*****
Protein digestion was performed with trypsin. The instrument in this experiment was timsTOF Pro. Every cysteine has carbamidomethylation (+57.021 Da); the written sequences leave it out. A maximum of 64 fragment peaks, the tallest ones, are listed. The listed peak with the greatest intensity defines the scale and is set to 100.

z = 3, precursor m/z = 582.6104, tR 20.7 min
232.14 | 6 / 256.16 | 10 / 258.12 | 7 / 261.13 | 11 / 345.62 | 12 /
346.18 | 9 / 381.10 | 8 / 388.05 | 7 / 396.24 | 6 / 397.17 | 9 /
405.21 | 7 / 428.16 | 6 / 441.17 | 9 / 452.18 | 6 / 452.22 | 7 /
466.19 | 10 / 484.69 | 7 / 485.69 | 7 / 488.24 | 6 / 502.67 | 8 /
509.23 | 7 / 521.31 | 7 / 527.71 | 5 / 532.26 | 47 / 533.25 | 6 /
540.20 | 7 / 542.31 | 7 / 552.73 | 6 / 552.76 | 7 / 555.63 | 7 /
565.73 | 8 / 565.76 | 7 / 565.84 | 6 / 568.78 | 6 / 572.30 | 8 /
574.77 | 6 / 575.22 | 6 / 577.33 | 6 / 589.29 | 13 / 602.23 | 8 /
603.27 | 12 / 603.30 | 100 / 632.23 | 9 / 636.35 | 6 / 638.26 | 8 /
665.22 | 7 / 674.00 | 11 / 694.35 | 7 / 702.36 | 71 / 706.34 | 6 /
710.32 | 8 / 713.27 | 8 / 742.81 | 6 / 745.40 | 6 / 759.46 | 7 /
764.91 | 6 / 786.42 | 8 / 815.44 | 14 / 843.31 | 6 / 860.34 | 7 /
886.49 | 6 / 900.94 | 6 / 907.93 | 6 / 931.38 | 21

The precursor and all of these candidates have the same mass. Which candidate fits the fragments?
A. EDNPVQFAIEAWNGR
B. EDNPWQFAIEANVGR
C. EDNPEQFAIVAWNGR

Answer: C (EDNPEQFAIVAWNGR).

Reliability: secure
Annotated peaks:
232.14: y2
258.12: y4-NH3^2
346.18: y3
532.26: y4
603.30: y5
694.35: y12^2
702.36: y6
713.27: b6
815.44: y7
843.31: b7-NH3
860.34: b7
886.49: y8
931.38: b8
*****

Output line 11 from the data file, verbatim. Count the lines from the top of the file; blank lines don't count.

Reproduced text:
603.27 | 12 / 603.30 | 100 / 632.23 | 9 / 636.35 | 6 / 638.26 | 8 /